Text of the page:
OK, that’s enough mental gymnastics for one day.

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Joyce’s “Ulysses” – Episode 9

Raphael's "School of Athens" (detail)

Raphael’s “School of Athens” (detail)

This episode corresponds with Book XII of Homer’s Odyssey, where Odysseus has to navigate between Scylla and Charybdis. It symbolizes being stuck between two powerful forces, both of which are destructive. The episode takes place in the National Library, where Stephen Dedalus is presenting his theory on Hamlet, asserting that Hamlet’s father in the play is representative of Shakespeare the individual. He tries to navigate between the two extreme views, one that posits that knowing the history of an artist’s life is important in understanding that artist’s works, and the other that art should be appreciated for art’s sake, without focus on the artist’s life. The argument incorporates the conflicting views of Aristotle and Plato on the value of art, whether it is an imitation of life or whether art is an ideal to which humans should strive.

Reading this episode, I felt like I was personally navigating between the two extremes. At times it felt very difficult to stay centered in the flow of the text and not get sucked into the whirlpool or chewed up by the multi-headed beast. I suspect that this was intentional on Joyce’s part and that he made this section difficult in order to instill the feeling of being torn and trying desperately to remain on course.

For this episode, rather than attempting to summarize everything that is addressed in this very dense text, I decided to pick a single paragraph and analyze it closely.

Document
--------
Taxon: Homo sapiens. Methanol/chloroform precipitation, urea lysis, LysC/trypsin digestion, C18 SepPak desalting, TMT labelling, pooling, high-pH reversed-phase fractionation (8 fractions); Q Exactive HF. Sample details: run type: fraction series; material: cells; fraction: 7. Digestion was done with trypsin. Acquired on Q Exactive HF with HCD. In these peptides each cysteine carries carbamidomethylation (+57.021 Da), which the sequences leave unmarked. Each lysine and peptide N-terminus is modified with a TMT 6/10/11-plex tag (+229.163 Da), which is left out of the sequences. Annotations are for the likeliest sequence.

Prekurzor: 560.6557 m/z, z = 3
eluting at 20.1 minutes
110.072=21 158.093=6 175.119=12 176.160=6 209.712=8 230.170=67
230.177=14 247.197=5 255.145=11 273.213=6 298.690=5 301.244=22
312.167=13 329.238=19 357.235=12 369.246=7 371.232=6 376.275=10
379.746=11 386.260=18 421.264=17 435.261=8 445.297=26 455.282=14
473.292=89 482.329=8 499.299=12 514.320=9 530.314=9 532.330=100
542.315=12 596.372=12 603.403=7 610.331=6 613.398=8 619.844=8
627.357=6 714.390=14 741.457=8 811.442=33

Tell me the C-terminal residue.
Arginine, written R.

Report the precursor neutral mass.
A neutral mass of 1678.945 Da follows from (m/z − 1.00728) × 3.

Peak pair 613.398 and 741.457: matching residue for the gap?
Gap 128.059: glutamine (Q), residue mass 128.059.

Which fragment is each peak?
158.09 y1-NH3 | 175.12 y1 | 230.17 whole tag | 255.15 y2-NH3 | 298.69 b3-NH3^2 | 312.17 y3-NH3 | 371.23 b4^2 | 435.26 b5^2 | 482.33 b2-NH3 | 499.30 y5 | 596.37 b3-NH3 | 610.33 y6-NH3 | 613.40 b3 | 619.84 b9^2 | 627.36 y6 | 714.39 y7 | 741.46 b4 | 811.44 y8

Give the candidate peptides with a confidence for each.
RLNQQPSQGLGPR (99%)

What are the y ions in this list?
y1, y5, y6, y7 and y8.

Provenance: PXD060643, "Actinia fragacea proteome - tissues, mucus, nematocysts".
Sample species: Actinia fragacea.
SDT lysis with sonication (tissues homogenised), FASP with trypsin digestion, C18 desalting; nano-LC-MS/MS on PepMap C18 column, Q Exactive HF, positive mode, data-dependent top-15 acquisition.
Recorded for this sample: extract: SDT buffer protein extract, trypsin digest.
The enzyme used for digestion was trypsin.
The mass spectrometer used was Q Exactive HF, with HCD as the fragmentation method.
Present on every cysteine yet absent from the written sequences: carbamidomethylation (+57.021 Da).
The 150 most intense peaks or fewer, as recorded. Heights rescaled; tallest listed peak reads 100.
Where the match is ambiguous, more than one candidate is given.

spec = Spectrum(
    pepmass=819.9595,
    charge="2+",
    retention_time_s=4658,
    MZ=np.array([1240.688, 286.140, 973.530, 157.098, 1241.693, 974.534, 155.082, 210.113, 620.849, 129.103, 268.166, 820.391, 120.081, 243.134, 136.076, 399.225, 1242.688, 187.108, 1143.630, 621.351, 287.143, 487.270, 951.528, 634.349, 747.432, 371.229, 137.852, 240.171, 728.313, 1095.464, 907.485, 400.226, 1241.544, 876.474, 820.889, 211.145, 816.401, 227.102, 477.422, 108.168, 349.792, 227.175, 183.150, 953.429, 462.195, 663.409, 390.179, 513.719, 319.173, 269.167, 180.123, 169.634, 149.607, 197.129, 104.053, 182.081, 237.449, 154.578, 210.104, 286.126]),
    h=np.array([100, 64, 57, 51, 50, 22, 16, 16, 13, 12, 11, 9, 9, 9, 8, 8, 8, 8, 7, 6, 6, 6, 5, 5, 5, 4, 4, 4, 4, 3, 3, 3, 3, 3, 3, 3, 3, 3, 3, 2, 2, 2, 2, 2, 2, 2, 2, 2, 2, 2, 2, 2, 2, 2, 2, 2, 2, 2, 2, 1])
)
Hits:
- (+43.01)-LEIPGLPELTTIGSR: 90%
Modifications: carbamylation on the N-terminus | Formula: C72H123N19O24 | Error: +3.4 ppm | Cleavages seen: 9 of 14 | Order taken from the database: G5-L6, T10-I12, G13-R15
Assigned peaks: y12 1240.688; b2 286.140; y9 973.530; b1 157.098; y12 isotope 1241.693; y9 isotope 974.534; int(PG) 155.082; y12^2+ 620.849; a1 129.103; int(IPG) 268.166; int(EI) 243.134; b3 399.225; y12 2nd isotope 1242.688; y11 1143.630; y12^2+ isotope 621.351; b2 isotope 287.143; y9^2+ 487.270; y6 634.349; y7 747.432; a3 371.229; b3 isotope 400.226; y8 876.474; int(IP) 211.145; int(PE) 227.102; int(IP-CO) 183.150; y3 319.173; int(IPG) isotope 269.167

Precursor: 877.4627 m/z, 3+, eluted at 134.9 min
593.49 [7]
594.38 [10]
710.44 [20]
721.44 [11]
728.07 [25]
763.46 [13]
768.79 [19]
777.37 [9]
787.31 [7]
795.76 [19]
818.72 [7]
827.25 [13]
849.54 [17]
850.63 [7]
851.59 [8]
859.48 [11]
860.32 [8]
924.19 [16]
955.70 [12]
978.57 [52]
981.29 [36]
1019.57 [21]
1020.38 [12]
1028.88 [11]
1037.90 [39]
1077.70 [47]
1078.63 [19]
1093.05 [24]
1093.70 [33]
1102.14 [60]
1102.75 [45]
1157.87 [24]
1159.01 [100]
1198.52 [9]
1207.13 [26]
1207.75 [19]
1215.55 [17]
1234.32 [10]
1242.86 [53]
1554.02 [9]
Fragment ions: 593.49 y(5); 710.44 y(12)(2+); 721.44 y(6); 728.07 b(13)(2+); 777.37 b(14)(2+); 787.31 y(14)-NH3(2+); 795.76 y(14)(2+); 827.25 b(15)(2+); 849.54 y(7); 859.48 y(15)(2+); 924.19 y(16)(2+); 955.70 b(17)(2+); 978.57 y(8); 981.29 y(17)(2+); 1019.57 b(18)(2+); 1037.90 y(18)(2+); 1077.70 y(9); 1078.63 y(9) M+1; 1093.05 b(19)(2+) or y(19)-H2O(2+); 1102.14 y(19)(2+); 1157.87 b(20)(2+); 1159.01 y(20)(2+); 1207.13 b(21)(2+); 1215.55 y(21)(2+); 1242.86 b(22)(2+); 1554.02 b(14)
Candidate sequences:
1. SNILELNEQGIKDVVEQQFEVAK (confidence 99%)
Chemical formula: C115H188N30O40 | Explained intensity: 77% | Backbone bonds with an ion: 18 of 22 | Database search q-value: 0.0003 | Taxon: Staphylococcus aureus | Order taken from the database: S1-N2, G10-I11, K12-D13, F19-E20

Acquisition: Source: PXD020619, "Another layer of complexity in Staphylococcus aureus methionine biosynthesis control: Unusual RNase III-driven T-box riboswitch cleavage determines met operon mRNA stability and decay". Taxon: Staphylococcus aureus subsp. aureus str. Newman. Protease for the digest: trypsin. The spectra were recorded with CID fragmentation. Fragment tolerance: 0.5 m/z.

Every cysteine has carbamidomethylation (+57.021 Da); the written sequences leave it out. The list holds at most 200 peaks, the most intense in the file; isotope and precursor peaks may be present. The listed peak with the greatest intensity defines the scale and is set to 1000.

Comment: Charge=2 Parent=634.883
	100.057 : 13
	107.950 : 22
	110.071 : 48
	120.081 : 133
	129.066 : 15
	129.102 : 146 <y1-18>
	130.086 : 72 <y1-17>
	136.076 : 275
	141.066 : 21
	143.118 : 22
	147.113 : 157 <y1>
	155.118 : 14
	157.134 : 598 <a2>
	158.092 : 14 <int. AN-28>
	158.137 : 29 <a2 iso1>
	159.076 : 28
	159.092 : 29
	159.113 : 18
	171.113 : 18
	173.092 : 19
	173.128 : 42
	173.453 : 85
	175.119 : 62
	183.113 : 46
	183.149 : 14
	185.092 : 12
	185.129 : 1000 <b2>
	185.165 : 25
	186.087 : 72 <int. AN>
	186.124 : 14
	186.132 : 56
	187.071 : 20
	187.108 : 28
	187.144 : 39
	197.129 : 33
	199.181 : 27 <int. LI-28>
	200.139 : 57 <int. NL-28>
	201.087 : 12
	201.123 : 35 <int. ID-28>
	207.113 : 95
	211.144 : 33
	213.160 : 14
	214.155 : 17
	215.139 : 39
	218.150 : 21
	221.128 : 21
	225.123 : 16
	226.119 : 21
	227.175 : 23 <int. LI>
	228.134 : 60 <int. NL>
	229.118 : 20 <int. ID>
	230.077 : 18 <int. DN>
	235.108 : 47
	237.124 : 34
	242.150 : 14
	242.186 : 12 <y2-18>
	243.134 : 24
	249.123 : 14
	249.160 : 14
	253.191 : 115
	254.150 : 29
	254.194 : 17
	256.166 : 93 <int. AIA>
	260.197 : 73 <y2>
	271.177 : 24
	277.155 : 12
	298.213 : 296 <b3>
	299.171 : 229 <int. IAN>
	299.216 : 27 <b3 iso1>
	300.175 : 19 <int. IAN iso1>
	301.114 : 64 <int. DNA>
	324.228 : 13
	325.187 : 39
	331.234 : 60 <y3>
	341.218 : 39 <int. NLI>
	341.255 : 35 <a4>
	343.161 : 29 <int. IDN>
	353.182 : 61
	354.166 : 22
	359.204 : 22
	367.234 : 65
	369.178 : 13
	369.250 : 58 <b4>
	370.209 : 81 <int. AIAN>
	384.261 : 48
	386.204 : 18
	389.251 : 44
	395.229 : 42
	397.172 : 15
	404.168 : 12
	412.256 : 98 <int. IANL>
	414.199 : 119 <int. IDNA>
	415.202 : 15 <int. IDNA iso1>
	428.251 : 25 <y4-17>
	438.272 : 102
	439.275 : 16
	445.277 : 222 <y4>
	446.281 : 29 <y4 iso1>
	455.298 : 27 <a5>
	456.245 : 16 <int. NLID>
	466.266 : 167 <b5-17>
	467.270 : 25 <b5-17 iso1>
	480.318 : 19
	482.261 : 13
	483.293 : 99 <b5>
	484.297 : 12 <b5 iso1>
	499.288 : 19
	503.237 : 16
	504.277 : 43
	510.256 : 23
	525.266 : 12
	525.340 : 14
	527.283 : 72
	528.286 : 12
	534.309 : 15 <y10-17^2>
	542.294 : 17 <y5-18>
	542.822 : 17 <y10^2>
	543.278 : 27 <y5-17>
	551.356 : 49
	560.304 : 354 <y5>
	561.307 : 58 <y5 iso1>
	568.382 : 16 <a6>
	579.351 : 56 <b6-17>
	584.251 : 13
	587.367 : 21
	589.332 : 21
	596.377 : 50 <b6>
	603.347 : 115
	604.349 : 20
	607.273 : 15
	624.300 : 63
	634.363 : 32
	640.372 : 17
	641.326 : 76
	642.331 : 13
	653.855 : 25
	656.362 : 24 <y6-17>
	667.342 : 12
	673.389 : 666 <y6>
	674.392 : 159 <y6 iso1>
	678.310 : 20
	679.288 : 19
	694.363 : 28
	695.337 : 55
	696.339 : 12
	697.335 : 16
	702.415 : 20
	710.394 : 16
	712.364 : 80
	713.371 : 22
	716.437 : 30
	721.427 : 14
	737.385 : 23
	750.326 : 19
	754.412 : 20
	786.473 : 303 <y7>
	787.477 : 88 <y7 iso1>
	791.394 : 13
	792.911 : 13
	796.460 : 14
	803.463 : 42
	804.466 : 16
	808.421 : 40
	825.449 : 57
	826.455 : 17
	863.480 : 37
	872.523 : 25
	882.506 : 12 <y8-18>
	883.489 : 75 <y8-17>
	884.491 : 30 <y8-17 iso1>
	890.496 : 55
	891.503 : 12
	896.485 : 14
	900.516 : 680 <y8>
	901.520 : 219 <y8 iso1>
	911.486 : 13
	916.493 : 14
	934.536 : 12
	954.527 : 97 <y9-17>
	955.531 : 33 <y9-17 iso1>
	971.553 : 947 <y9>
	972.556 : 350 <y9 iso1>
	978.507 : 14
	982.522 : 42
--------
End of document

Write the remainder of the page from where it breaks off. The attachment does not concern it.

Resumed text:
—All these questions are purely academic, Russell oracle out of his shadow. I mean, whether Hamlet is Shakespeare or James I or Essex. Clergymen’s discussions on the historicity of Jesus. Art has to reveal us ideas, formless spiritual essences. The supreme question about a work of art is how deep a life does it spring. The painting of Gustave Moreau is the painting of ideas. The deepest poetry of Shelley, the words of Hamlet bring our mind into contact with the eternal wisdom, Plato’s world of ideas. All the rest is the speculation of schoolboys for schoolboys.

(p. 185)

In this passage, George Russell (A.E.) expresses the Platonic ideal that art should be an expression of the ineffable ideal which is formless and cannot be fully grasped by the conscious mind. He criticizes Stephen, who leans toward the Aristotelian. Stephen bases his theory on analysis and criticism and tries to avoid getting pulled into the formless whirlpool of ideals that is the basis of Plato’s philosophy. But I can’t help feeling that Stephen has a little bit of the Platonic in him. He is, after all, a poet, and though he strives to be an academic, he still has an artistic side.

When Joyce writes that A.E. speaks from “his shadow,” he is alluding to Plato’s allegory of the cave in The Republic. Art, according to A.E., is what allows people to view the flame of divine consciousness as opposed to the mere shadows cast upon the cave wall.

The last sentence of A.E.’s quote appears to be a direct jab at Stephen. Stephen is young, essentially a student in Russell’s eyes, just as Aristotle was a student of Plato’s and therefore not as qualified, in A.E.’s opinion. Stephen is also teaching schoolboys. Essentially, he is saying that Stephen is just not experienced enough to fully comprehend the true nature of art, the purpose of which is to communicate directly with the psyche and provide a glimpse of the part of us which cannot be grasped by our normal state of awareness.

While I concede the value of analytical thought, I am a romantic at heart and tend to lean toward the Platonic ideal. Still, I relate to Stephen, trying to navigate between these two opposing ideologies. I suppose that personally, I run the risk of being drawn into the whirlpool and losing myself in the mystic, which is why it’s important to try to stay grounded.

Next week, I’ll cover Episode 10 which ends on page 255 with the phrase “…sturdy trousers swallowed by a closing door.”


 

Previous Posts on Ulysses:

Episode 1

Episode 2

Episode 3

Episode 4

Episode 5

Episode 6

Episode 7

Episode 8


 

References:

http://www.sparknotes.com/lit/ulysses/section9.rhtml

http://www.britannica.com/EBchecked/topic/530331/Scylla-and-Charybdis